Default Mode: If you activate Emergency SOS without making any changes, the feature will be in default mode.  After the Emergency SOS feature has been triggered in default mode, a screen will appear with several different buttons that the user can slide to call Emergency SOS, access Medical ID, power off the device, or cancel the triggered feature (in case it was accidentally triggered). This is what you will see on the device:

DefaultMode.png

Key consideration: The default mode is helpful for avoiding accidental calls to emergency services, but it also means you will have to look at the phone to actually place the call, which may raise the suspicions of the abusive person.  

Auto Call Mode: Alternatively, auto-call mode can be turned on so that once the Emergency SOS feature has been triggered, a call will automatically be placed. The call will not be placed for 3 seconds, which gives the user an opportunity to cancel the call.

Key consideration: It's important to note that by default, auto-call mode will sound a loud, siren-like alarm when Emergency SOS is triggered - however the sound feature can be turned off. Once the auto-call mode is triggered, the alarm sounds and a short, 3-second countdown appears on the screen period where the 911 call can be canceled. After the 3 seconds have passed, the call will be placed. This countdown was designed to give the user a chance to cancel the call if it was triggered accidentally, and to draw the attention of anyone in the area. While sounding an alert can be helpful for avoiding accidental 911 calls or for drawing public attention during incidents of violence, it will also alert an abusive person that it’s been triggered, giving them time to grab the phone from the victim and possibly cancel the call. Particularly in cases of domestic violence, alerting the abusive person may escalate violence. Thankfully, Apple offers a way to disable the warning sound. This can be done by scrolling down to the bottom of the Emergency SOS settings page and toggling off the Countdown Sound button (see images below).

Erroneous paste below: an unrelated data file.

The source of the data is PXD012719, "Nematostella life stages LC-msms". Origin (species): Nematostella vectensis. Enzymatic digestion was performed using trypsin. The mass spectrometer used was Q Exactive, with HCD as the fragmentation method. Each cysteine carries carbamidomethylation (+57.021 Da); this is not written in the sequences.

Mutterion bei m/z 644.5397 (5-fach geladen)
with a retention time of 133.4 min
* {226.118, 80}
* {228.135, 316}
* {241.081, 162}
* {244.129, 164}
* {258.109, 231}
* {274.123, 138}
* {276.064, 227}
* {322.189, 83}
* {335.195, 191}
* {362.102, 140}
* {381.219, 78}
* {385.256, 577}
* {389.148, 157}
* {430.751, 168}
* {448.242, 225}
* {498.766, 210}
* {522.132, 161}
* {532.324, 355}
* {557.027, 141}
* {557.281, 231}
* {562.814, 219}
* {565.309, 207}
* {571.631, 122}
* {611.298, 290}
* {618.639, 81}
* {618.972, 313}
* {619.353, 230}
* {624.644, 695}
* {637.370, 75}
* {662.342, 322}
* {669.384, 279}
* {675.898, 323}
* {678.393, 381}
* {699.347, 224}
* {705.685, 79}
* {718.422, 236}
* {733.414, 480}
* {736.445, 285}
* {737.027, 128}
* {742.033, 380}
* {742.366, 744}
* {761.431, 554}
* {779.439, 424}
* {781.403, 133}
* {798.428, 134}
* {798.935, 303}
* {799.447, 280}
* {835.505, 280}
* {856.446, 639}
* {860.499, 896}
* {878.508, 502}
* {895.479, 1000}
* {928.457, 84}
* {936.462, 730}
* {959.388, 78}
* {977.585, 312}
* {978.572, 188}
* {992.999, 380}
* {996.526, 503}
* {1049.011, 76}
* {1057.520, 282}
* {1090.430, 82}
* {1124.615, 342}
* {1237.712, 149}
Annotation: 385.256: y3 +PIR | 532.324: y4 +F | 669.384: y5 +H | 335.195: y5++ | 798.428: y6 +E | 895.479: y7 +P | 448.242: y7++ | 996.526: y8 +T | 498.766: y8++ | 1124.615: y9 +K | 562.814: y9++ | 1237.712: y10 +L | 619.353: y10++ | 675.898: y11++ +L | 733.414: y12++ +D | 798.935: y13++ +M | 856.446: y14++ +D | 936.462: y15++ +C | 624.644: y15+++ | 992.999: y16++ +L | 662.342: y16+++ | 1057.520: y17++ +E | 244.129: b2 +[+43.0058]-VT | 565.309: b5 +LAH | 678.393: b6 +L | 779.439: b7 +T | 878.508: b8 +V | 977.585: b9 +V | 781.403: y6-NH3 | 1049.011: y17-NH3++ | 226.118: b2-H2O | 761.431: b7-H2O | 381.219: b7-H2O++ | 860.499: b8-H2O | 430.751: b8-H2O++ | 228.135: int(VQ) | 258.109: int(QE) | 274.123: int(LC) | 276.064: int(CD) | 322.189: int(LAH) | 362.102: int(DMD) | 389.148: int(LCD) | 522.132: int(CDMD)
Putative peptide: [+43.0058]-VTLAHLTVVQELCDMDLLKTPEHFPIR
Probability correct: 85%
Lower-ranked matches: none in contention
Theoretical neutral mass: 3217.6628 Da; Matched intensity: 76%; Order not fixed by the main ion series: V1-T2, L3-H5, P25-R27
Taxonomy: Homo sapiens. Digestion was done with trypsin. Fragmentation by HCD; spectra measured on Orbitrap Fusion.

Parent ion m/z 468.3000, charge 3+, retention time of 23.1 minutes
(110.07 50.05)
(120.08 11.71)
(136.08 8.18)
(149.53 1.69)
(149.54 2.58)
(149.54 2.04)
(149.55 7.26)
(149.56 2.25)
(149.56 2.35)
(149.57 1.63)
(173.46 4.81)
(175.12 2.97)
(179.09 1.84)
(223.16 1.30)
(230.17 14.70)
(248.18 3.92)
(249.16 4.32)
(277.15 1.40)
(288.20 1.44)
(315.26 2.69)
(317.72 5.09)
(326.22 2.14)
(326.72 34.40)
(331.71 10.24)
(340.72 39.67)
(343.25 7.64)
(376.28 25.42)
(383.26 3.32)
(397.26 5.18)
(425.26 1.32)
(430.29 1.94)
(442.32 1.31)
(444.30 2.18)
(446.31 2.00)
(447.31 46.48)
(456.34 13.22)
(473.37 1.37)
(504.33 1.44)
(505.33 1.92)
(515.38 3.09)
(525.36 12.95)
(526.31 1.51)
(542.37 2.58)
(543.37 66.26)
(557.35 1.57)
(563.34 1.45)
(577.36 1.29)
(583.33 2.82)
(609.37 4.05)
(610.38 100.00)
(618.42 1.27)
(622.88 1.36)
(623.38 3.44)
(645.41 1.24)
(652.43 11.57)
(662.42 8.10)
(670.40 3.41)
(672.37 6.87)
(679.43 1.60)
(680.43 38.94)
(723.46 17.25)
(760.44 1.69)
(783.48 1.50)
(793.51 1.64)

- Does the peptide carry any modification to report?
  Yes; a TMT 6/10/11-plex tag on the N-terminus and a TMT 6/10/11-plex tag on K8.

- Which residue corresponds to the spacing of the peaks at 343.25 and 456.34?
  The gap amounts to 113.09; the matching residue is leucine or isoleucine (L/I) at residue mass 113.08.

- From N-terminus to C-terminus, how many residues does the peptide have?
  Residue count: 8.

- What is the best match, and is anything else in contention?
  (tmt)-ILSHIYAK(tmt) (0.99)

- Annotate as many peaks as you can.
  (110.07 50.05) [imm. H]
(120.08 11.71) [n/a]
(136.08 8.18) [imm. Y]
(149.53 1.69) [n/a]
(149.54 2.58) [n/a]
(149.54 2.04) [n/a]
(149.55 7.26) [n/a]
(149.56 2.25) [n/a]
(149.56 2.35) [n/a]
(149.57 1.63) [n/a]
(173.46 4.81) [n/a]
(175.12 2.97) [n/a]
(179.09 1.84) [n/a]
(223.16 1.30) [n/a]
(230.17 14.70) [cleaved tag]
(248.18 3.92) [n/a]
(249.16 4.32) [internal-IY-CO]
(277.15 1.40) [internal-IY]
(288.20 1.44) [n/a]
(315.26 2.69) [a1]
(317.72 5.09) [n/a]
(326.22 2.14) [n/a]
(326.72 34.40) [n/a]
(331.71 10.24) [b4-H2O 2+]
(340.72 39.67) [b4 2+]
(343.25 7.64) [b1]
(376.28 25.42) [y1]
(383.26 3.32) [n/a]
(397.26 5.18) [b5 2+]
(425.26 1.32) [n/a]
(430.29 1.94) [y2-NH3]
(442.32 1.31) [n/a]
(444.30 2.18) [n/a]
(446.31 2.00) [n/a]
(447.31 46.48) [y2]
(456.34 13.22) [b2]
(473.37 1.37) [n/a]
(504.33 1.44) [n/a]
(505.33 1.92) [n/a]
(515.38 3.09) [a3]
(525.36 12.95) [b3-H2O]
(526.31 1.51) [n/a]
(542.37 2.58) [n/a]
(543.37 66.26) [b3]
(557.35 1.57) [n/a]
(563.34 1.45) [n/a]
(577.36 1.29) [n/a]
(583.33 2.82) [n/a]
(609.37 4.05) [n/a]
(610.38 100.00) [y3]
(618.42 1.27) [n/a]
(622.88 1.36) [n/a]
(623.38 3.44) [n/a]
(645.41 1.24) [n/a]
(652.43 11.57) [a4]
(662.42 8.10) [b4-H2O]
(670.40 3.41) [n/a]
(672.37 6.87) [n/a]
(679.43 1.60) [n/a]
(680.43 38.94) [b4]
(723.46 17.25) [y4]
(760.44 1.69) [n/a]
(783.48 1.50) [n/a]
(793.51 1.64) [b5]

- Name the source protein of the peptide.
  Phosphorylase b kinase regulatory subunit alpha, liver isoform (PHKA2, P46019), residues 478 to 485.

AutoCall2.png
AutoCall1.png

 Emergency Contact Notification & Location Sharing

Within the Emergency SOS settings, you also have the option of selecting multiple emergency contacts to receive notice of the emergency. These contacts will be taken from contacts that you set up in the Medical ID feature on iOS. Once emergency contacts are selected, if you activate the Emergency SOS feature and a call to 911 is placed, each of these contacts will receive a text message notifying them that you have contacted emergency services and providing them with your current location. There is approximately a ten second time period where you can cancel the text message notification before it is sent. Additionally, if your location services are turned off, the iPhone will temporarily turn them on. If your location changes after the initial text message is sent, your contacts will receive ongoing SOS location updates as you move around. Your phone will have a blue alert at the top of the screen that alerts you to the fact that your location is being shared. You will also receive a reminder on your phone after 10 minutes have passed that lets you know that your emergency contacts are still receiving emergency location updates. You can stop sharing the updates at any time, and will be reminded every 4 hours that they are still sending updates. You will no longer be reminded after 24 hours have passed.